Monday, January 20, 2014

What ‪#‎endomarch‬ means to me personally..

Today I would like to let you know why this movement (Million Woman March for Endometriosis - MWMFE) is so extremely important to me.  I have suffered from Endometriosis for quite sometime now. I began suffering from it as a young girl at the age of fifteen, and was diagnosed at seventeen.  I have been surviving this disease for 20 years.  Being diagnosed with an invisible illness is horrible, but being diagnosed with one that has no cure is simply devastating.  I have lived with a sense of hopelessness since that diagnosis. I felt that this was a disease that I would suffer from as long as I live.  I felt there was no hope because most people don't even know what it is or that it even exists, and unfortunately most doctors don't understand the disease or know how to treat it effectively. Learning of this march sent joy throughout my entire body!  I'm not sure that there are words to describe the flood of hope that rushed through me!  I am forever grateful to the team who put this magnificent movement in motion.  I know now that we are going to find a cure, and that when people hear of endometriosis, they will know what it is.  We will not suffer alone in the darkness anymore! We will end the silence and finally be understood.

Currently the only treatments for endometriosis are surgeries, hormonal treatments, and pain medications to help deal with the pain.  Hysterectomies are commonly recommended, but this is not a cure or fix in the majority of cases.  It requires a very skilled excision doctor to make a hysterectomy successful, and unfortunately there are very few of them.  You see if endometriosis has implanted anywhere in your body and it isn't completely excised, it will continue to grow and feed itself. Contrary to many beliefs endometriosis does not need your ovaries to produce estrogen for it to grow, because it produces it's own.

Being diagnosed at a young age was devastating, not only to myself, but to my family as well.  I had been seeing a doctor from the very beginning of my menstrual cycle, I went in every month in agonizing pain.  The doctors told me that periods are sometimes really painful and that I had a low tolerance for pain.  I was made to feel that I was exaggerating, when in fact I felt as if my insides were attacking my body.  They would send me home with Naporoxen and I would cry and lay in the fetal position for days.  Periods were long, never less that seven days and some up to fourteen.  Nothing helped, but a heating pad and lots of meds would sometime take the edge off.  I would pray to God for it to end, I was in extreme pain that physically made me sick, fevers, vomiting, fainting, etc.  I continued going in every single month and finally I requested to be sent to another OB/GYN  in a larger city in hopes they would have more knowledge or technology and possibly could help me figure out what was wrong with me.  I knew at sixteen that something was really wrong.  I saw a gynecologist in Charlotte, NC who after the first visit said she thought that I might have endometriosis. She explained what it was to my mother and me, which didn't explain much at the time.  She scheduled me for an emergency laproscopic surgery and I went in the following week and the diagnosis was confirmed.  I was diagnosed with Stage IV endometriosis, during this procedure they found that my fallopian tubes were completely sealed shut with endo and scar tissue.  I was told that I would never, even with medical assistance be able to conceive a child because there was significant damage to all my reproductive organs.  This news was devastating.  My bladder and intestines were significantly affected as well.  I did later conceive a child which was a huge surprise as you can imagine, she is my miracle baby (She's 12 now, so I guess she isn't a baby, but she is and will always be my baby). I am one of the lucky ones who were able to conceive despite the odds against my body. Throughout my journey with endo, I have had many surgeries, hormonal treatments (side effects made things worse in most cases), and thousands upon thousands of dollars in doctor bills and unsuccessful treatments.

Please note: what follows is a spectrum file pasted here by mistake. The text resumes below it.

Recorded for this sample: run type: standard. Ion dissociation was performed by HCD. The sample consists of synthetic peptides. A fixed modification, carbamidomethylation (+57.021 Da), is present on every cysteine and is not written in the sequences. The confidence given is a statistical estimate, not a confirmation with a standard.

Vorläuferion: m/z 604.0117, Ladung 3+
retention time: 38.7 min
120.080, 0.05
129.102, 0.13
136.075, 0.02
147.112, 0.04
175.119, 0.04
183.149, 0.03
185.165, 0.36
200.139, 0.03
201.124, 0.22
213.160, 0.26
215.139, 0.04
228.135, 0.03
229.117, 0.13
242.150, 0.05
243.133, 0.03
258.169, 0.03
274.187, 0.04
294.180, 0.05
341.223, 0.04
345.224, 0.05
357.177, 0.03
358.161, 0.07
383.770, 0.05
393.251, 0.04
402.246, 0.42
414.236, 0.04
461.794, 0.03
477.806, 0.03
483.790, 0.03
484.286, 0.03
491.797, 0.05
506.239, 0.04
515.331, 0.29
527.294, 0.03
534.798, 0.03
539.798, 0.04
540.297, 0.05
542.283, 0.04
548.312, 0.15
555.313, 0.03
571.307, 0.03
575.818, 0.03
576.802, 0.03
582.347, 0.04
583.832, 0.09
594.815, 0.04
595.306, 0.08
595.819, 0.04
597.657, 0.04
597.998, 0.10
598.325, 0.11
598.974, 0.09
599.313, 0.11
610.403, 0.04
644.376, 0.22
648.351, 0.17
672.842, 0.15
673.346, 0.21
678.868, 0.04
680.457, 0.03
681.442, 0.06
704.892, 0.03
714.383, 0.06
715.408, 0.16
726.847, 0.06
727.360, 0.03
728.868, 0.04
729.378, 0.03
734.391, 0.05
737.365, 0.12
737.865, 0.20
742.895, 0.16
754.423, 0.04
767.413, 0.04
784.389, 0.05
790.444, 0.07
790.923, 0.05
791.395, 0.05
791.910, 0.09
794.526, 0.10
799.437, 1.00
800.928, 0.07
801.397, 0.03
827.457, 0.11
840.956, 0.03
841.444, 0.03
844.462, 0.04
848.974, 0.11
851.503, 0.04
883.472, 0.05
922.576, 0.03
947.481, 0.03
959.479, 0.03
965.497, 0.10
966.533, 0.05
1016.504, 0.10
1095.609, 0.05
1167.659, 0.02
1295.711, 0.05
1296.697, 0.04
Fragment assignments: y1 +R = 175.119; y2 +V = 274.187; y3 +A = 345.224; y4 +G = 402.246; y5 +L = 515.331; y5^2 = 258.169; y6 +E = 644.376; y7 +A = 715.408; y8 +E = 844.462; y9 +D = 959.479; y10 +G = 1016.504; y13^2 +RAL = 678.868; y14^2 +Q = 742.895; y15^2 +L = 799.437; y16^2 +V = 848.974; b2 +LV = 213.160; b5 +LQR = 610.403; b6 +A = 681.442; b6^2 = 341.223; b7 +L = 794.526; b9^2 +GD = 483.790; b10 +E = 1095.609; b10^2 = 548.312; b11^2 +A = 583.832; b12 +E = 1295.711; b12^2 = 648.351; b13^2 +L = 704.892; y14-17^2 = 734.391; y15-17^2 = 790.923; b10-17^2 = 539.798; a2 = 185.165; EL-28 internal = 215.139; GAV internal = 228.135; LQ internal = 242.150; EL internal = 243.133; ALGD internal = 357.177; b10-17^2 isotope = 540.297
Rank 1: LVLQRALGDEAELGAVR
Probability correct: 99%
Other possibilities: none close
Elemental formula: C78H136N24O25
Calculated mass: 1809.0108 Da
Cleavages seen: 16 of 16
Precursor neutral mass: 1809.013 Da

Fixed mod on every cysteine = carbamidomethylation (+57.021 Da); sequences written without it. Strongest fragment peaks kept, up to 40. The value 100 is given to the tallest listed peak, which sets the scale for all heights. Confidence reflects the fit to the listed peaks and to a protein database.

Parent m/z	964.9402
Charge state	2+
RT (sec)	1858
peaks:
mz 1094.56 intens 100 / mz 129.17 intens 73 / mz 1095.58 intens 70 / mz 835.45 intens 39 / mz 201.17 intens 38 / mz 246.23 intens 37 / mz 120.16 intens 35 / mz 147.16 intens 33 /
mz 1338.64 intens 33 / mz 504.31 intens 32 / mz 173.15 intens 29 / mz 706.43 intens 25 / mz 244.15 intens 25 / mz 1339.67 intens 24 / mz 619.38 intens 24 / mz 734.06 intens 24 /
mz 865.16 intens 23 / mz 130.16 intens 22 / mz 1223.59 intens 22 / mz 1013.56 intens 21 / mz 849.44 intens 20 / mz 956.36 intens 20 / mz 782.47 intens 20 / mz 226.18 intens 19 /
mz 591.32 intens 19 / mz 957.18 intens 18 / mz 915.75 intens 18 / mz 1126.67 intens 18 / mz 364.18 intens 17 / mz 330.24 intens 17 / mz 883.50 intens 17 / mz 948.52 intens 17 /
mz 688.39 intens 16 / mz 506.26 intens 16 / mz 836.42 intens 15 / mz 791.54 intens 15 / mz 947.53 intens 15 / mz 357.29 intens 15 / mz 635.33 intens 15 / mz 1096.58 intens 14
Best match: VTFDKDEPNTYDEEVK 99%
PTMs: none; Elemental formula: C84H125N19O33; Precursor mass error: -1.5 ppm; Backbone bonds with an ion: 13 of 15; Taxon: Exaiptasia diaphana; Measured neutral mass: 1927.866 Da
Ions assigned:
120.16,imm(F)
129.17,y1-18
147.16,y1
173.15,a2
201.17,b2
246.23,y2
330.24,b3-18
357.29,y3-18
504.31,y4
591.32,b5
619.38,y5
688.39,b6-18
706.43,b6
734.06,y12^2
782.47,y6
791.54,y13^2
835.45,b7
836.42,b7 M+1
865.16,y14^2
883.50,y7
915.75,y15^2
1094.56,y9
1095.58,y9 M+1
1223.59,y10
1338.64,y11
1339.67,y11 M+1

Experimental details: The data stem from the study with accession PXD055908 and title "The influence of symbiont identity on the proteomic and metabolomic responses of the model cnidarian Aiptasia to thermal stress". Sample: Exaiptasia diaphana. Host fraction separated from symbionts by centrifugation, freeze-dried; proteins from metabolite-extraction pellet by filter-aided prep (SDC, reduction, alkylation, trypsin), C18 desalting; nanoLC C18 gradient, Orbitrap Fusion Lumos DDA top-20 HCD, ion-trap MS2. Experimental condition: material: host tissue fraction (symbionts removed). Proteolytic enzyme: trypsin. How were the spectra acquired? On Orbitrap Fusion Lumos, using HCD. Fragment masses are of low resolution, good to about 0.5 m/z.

I'm getting ready to celebrate my 35th birthday and I still suffer immensely, but now I know that there is hope, and that does make it a little more comforting.  Through this experience I have become a Precinct Manager for the state of North Carolina, and I'm honored that I can help make a difference, not only for myself, but for all the others who suffer. I also march for the women and young girls who will one day stand in the unfortunate shoes that I have stood, and for them it won't be so hopeless. 

This march means the world to me!  It means that someone cares, that someone took the time to say "These women and girls need our help" and for that I am eternally grateful.  It means that we may not have to suffer our entire lives.  It means we will not continue to be misunderstood and judged unjustly. It means HOPE!  I will stand united with women like me and we will make a difference, and for that, there simply aren't enough words to say THANK YOU! 

For more information on the march please go visit

1 comment:

  1. I am so proud of you Krystal! Not only having to endure what you have had to but to speak out and make others aware and be a spokesperson - that is important! I truly hope that with your help and others like you spreading the word that someday there will be a cure!